In the 5th century AD, the Christian priest Constantius of Lyon recorded an instance of the recurring theme of the improperly buried dead who come back to haunt the living, and who can only cease their haunting when their bones have been discovered and properly reburied.
Ghosts reported in medieval Europe tended to fall into two categories: the souls of the dead, or demons. The souls of the dead returned for a specific purpose. Demonic ghosts existed only to torment or tempt the living. The living could tell them apart by demanding their purpose in the name of Jesus Christ. The soul of a dead person would divulge its mission, while a demonic ghost would be banished at the sound of the Holy Name.
Most ghosts were souls assigned to Purgatory, condemned for a specific period to atone for their transgressions in life. Their penance was generally related to their sin. For example, the ghost of a man who had been abusive to his servants was condemned to tear off and swallow bits of his own tongue; the ghost of another man, who had neglected to leave his cloak to the poor, was condemned to wear the cloak, now “heavy as a church tower”. These ghosts appeared to the living to ask for prayers to end their suffering. Other dead souls returned to urge the living to confess their sins before their own deaths.
Medieval European ghosts were more substantial than ghosts described in the Victorian age, and there are accounts of ghosts being wrestled with and physically restrained until a priest could arrive to hear its confession. Some were less solid, and could move through walls. Often they were described as paler and sadder versions of the person they had been while alive, and dressed in tattered gray rags. The vast majority of reported sightings were male.
There were some reported cases of ghostly armies, fighting battles at night in the forest, or in the remains of an Iron Age hillfort, as at Wandlebury, near Cambridge, England. Living knights were sometimes challenged to single combat by phantom knights, which vanished when defeated.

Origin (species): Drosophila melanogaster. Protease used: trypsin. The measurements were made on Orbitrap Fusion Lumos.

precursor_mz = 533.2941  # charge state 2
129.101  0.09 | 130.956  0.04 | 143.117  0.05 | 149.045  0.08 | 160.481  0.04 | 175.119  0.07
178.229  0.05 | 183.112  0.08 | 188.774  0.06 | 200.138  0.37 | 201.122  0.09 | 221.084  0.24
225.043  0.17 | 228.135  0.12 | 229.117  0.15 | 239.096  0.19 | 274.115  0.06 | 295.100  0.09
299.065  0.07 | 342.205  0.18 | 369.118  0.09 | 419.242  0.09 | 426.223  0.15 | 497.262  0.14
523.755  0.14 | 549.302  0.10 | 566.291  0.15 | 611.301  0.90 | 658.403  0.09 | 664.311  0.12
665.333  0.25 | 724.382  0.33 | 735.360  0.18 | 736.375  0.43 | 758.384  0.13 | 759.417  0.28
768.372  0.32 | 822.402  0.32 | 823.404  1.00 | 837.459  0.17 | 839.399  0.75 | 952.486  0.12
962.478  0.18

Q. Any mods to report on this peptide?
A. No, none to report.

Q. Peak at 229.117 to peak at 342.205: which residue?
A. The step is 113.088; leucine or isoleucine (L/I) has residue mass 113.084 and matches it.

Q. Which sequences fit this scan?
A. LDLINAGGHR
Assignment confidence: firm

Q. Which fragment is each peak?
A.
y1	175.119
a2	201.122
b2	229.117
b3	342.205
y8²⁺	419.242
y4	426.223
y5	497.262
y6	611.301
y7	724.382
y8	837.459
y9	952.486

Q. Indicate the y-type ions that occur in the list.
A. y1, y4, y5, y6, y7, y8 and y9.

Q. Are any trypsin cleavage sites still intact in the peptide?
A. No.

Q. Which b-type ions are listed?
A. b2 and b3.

From the medieval period an apparition of a ghost is recorded from 1211, at the time of the Albigensian Crusade. Gervase of Tilbury, Marshal of Arles, wrote that the image of Guilhem, a boy recently murdered in the forest, appeared in his cousin’s home in Beaucaire, near Avignon. This series of “visits” lasted all of the summer. Through his cousin, who spoke for him, the boy allegedly held conversations with anyone who wished, until the local priest requested to speak to the boy directly, leading to an extended disquisition on theology. The boy narrated the trauma of death and the unhappiness of his fellow souls in Purgatory, and reported that God was most pleased with the ongoing Crusade against the Cathar heretics, launched three years earlier. The time of the Albigensian Crusade in southern France was marked by intense and prolonged warfare, this constant bloodshed and dislocation of populations being the context for these reported visits by the murdered boy.
Haunted houses are featured in the 9th-century Arabian Nights (such as the tale of Ali the Cairene and the Haunted House in Baghdad).
European Renaissance to Romanticism
Renaissance magic took a revived interest in the occult, including necromancy. In the era of the Reformation and Counter Reformation, there was frequently a backlash against unwholesome interest in the dark arts, typified by writers such as Thomas Erastus. The Swiss Reformed pastor Ludwig Lavater supplied one of the most frequently reprinted books of the period with his Of Ghosts and Spirits Walking By Night.
The Child Ballad “Sweet William’s Ghost” (1868) recounts the story of a ghost returning to his fiancée begging her to free him from his promise to marry her. He cannot marry her because he is dead but her refusal would mean his damnation. This reflects a popular British belief that the dead haunted their lovers if they took up with a new love without some formal release. “The Unquiet Grave” expresses a belief even more widespread, found in various locations over Europe: ghosts can stem from the excessive grief of the living, whose mourning interferes with the dead’s peaceful rest. In many folktales from around the world, the hero arranges for the burial of a dead man. Soon after, he gains a companion who aids him and, in the end, the hero’s companion reveals that he is in fact the dead man. Instances of this include the Italian fairy tale “Fair Brow” and the Swedish “The Bird ‘Grip'”.
Modern period of western culture
Main article: Spiritualism
Spiritualism is a monotheistic belief system or religion, postulating a belief in God, but with a distinguishing feature of belief that spirits of the dead residing in the spirit world can be contacted by “mediums”, who can then provide information about the afterlife.
Spiritualism developed in the United States and reached its peak growth in membership from the 1840s to the 1920s, especially in English-language countries. By 1897, it was said to have more than eight million followers in the United States and Europe, mostly drawn from the middle and upper classes, while the corresponding movement in continental Europe and Latin America is known as Spiritism.